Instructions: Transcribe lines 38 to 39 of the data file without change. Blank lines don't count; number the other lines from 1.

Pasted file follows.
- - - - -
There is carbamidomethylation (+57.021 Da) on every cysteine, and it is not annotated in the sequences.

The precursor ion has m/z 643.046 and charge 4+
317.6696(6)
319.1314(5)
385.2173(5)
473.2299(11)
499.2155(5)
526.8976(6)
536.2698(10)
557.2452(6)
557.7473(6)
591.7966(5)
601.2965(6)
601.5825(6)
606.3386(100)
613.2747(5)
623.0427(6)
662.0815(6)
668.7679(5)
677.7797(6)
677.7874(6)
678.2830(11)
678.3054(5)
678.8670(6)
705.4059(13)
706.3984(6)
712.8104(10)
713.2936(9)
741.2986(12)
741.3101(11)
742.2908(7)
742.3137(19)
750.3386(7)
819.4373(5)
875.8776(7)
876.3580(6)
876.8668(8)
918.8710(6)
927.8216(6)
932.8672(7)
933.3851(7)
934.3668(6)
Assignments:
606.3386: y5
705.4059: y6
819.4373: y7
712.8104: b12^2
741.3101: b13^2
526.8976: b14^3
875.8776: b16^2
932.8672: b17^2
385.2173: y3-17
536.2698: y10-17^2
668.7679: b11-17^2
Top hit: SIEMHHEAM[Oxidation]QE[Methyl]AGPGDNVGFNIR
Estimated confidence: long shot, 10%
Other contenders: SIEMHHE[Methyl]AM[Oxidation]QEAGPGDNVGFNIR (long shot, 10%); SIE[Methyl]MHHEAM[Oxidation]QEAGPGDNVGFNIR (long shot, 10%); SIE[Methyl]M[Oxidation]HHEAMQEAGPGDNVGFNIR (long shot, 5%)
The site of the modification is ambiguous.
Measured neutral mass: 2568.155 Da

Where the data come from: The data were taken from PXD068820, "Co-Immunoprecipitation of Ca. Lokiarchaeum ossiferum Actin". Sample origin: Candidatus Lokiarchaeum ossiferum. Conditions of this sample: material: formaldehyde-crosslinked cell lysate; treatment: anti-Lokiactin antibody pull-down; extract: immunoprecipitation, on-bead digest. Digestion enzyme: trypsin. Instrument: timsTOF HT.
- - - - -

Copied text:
918.8710(6)
927.8216(6)